Some Evidences on the Relationship of Cyclic Development of Photosynthesis and the Earth's Crust Processes
Department of agriculture, Russian State Agrarian University of KA, Russia
Submission: March 05, 2017; Published: May 02, 2017
*Corresponding author: Ivlev AA, Department of Agriculture, Russian State Agrarian University of KA, Timiryazev , Moscow, Russia, Email: email@example.com
How to cite this article: Ivlev AA. Some Evidences on the Relationship of Cyclic Development of Photosynthesis and the Earth's Crust Processes. Ocean & fish Open Access J. 2017; 2(2): 555586. DOI: 10.19080/OFOAJ.2017.02.555586
According to the model of the global redox carbon cycle, there is a relationship between non-uniform movement of lithospheric plates and orogenic cycles of photosynthesis and climatic cycles. Some natural facts are given in favor of this assumption.
Recently published model of the global redox carbon cycle  asserts that cycle is a recurring sequence of related processes on the Earth. The sequence is called the orogenic cycle and consists of short-term orogenic and long-term geosynclynal periods. The orogenic period of the cycle is characterized with intense volcanism, magmatism and mountain building. The geosynclynal period is characterized with quiet development of the Earth's crust when photosynthesis and weathering become dominant. It was assumed that orogenic and geosynclynal periods are the result of non-uniform movement of lithospheric plates. In orogenic period plates collide and the released energy intensifies thermochemical sulfate reduction in the subduction zone (zone of plates' collisions), where oxidation of sedimentary organic carbon occurs. Carbon dioxide, derived in oxidation, rises onto the Earth’s surface filling the "atmosphere-hydrosphere" system. Carbon dioxide injections evoke photosynthesis development which in subsequent geosynclynal period results in depletion of CO2 in the system.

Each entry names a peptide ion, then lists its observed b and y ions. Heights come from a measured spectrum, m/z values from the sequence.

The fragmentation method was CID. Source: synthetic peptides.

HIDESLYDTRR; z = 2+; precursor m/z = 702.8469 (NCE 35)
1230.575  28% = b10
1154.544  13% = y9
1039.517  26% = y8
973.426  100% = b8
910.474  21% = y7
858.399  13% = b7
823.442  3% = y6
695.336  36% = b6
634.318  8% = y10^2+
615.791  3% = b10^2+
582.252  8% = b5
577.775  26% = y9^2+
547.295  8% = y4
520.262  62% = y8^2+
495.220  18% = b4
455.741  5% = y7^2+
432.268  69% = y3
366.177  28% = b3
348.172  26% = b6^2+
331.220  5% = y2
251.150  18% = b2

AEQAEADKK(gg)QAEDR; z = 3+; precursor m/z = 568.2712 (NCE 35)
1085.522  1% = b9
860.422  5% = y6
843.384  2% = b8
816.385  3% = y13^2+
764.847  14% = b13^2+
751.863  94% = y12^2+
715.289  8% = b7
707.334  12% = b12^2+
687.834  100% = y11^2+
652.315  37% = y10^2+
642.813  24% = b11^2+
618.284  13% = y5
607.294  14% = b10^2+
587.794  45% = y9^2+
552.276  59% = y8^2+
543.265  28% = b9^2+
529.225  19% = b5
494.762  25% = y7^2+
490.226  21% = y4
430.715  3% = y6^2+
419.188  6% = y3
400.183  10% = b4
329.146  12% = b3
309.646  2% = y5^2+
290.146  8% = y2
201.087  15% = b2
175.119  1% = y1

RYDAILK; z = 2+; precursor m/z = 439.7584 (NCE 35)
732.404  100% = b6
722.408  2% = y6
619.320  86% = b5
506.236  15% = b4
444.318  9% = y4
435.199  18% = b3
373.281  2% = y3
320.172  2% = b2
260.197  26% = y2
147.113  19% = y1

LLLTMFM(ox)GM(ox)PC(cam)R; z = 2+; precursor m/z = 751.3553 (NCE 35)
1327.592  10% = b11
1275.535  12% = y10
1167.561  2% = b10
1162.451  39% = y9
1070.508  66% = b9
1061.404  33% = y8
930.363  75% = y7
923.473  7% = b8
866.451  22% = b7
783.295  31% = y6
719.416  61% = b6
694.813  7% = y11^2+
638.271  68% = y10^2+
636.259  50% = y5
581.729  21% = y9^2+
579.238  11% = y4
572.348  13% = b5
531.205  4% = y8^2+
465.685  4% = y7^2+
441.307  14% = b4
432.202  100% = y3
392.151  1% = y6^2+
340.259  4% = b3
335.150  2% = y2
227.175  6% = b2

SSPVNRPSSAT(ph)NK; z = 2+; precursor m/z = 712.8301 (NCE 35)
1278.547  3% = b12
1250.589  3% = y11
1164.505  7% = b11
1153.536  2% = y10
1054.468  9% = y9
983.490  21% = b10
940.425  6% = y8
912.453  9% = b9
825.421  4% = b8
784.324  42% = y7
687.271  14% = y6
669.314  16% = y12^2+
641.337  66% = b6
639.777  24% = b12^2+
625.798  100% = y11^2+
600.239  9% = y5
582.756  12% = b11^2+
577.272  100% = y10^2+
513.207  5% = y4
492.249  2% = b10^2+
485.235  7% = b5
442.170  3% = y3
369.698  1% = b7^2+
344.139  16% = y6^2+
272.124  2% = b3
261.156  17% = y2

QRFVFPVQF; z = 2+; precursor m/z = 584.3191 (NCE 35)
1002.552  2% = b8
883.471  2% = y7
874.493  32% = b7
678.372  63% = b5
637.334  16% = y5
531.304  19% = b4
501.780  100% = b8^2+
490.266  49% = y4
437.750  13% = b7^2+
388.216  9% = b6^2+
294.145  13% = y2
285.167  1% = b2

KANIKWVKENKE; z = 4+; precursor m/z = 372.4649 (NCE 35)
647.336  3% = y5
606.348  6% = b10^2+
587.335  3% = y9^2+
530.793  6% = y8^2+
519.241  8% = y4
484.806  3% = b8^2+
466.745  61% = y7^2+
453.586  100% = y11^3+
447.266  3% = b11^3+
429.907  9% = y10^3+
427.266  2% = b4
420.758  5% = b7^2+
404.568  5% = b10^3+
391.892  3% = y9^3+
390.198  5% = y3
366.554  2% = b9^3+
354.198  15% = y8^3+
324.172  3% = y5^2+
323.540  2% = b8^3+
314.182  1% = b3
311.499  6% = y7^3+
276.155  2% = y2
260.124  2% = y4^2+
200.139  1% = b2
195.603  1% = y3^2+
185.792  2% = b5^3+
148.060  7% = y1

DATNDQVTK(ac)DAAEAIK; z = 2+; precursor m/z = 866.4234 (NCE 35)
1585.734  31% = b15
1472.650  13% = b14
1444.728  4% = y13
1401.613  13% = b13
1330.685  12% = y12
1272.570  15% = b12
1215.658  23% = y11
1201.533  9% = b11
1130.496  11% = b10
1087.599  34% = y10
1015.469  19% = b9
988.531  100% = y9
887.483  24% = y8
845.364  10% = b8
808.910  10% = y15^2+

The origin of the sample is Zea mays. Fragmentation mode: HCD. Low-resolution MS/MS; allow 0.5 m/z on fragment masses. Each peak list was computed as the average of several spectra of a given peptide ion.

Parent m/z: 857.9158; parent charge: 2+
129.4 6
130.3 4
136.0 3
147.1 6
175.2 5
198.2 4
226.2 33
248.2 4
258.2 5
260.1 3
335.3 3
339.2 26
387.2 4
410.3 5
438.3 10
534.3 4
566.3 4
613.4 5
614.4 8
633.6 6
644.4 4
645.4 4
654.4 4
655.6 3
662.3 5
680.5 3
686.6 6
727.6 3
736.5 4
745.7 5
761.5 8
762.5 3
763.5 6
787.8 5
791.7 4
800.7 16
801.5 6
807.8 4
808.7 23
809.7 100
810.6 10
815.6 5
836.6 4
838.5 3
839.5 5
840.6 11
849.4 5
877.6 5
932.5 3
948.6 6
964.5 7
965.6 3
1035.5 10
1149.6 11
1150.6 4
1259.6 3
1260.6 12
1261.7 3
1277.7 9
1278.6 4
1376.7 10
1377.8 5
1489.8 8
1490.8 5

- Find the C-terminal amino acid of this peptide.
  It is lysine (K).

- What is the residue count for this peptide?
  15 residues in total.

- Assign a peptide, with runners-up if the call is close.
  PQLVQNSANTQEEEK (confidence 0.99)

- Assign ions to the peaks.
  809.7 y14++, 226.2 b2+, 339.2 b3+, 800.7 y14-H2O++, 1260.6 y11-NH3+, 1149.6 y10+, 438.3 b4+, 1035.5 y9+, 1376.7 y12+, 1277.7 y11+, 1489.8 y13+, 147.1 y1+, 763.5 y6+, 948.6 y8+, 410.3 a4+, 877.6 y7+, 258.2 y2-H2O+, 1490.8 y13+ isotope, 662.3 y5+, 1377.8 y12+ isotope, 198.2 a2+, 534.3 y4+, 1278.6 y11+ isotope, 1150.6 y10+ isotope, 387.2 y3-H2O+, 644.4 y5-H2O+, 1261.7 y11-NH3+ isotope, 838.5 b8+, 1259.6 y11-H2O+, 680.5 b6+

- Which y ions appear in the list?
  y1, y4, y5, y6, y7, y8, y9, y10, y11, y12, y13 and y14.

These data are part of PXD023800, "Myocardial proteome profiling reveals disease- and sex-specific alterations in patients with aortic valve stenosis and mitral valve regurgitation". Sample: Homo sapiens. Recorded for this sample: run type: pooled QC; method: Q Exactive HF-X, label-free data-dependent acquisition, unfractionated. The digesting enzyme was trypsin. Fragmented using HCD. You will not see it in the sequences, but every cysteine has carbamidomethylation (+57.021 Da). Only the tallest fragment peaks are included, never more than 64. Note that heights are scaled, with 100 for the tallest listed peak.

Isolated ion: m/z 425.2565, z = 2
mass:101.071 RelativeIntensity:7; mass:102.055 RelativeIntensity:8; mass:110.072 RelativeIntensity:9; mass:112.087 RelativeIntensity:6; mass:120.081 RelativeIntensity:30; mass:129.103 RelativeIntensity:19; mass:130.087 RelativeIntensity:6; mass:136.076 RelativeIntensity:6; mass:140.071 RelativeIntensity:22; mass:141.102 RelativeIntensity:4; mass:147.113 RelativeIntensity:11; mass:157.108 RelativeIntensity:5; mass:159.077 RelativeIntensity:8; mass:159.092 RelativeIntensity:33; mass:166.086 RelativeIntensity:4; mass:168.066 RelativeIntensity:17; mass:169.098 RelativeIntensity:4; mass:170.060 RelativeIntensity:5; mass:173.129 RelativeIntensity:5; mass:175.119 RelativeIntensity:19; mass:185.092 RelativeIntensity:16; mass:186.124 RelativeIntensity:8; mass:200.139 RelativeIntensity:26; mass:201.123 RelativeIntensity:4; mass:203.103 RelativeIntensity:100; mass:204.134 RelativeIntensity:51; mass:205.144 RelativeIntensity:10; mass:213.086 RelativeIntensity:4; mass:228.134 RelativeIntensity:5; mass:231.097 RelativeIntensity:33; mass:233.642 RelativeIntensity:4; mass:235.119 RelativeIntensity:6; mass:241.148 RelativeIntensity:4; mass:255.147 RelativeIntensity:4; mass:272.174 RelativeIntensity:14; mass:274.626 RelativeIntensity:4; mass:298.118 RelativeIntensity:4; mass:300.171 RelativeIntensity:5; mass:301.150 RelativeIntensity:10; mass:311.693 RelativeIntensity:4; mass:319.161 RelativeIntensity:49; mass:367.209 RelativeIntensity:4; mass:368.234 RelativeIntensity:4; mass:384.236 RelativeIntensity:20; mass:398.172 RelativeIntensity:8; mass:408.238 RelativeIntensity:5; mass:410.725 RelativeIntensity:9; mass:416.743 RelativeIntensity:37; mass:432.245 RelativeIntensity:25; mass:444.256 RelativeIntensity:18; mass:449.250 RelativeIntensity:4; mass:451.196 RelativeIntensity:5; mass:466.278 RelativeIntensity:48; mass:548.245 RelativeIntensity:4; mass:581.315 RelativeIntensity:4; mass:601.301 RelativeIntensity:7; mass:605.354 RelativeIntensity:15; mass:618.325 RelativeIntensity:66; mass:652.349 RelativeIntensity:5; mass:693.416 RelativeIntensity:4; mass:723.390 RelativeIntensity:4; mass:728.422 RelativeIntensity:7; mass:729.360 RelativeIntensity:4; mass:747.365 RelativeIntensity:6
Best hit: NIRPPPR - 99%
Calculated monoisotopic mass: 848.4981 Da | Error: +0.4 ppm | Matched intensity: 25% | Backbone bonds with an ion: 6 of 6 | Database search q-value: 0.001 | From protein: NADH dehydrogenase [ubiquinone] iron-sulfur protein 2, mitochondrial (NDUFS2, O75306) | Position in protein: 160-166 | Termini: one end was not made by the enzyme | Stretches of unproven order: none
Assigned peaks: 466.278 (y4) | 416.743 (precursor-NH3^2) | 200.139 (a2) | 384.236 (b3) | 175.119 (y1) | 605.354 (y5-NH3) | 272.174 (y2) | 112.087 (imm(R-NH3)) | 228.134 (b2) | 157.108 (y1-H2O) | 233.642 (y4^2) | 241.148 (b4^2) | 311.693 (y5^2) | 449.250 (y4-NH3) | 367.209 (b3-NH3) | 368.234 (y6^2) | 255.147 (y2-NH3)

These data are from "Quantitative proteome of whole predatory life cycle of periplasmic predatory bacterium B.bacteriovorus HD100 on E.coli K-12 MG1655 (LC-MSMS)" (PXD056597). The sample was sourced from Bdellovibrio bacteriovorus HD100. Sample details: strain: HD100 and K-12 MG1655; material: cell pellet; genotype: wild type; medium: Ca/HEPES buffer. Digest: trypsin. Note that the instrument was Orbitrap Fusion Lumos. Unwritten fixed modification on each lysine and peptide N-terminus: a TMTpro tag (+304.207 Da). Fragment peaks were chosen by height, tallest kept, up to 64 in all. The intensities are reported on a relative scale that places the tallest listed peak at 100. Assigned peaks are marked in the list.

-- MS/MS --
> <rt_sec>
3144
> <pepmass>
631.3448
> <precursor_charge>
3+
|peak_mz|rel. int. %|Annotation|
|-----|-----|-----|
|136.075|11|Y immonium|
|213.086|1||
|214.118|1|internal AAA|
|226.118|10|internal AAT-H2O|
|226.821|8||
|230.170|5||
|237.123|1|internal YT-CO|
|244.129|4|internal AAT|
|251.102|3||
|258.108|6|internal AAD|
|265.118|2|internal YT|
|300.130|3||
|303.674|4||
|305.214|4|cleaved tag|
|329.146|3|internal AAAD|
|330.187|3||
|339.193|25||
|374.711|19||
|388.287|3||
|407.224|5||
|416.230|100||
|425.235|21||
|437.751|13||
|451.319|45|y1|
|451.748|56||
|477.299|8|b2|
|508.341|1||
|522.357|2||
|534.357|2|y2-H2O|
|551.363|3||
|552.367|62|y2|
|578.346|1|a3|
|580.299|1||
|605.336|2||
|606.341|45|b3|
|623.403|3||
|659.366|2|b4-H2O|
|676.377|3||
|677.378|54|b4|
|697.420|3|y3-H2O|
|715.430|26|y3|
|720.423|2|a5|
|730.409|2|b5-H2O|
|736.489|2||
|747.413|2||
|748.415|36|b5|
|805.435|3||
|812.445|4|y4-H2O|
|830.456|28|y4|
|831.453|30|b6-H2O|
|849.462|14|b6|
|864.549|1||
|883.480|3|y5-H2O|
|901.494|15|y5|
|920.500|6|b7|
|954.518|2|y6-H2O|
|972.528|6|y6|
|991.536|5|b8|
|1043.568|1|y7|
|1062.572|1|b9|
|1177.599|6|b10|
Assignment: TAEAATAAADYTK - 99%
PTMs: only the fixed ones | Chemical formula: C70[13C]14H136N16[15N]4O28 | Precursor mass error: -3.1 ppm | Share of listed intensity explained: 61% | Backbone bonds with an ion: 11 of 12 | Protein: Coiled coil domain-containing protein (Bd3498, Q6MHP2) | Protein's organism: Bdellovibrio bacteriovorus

In orogenic period such mechanism provides high concentration of CO2 in the "atmosphere-hydrosphere" system and higher temperatures accordingly on the Earth surface ("greenhouse effect"). According to the above mechanism, in geosynclynal period, a gradual decrease of CO2 concentration in the "atmosphere- hydrosphere" system due to photosynthesis results in the corresponding temperature fall, ending with glaciations. Entirely the mechanism leads to the correlation between orogenic and climatic cycles. Note, that the correlation between geological and climatic cycles has been discovered long ago and widely discussed [2-4].
The objective of our work is to find the experimental evidences of the existence of photosynthesis cycles. It gives us the possibility to use one more correlation with the usage of these cycles. As stems from the model, the periodic injections of CO2 into the "atmosphere-hydrosphere’’ system due to plate’s collisions, results in cyclic development of photosynthesis. The latter manifests itself in the form of differences in isotope composition of organic carbon in sedimentary rocks arising within the orogenic cycle. In orogenic period of the cycle the 12C enrichment of organic carbon is caused by the intake of "light" CO2, derived from oxidation of organic matter in subduction zone. By the end of the cycle the 13C enrichment of organic carbon is achieved because of two reasons. The first is Raleigh effect, which accompanies the depletion of CO2 in the "atmosphere -hydrosphere" system due to photosynthesis. The second reason is a consequence of the strengthening of photorespiration due to the oxygen accumulation in the atmosphere to the end of geosynclynal period. As shown before , photorespiration is followed by carbon isotope fractionation with isotope effect of opposite sign to that of CO2 assimilation. It means that intensification of photorespiration should be followed by enrichment of biomass with 13C which inherited by organic carbon after burial.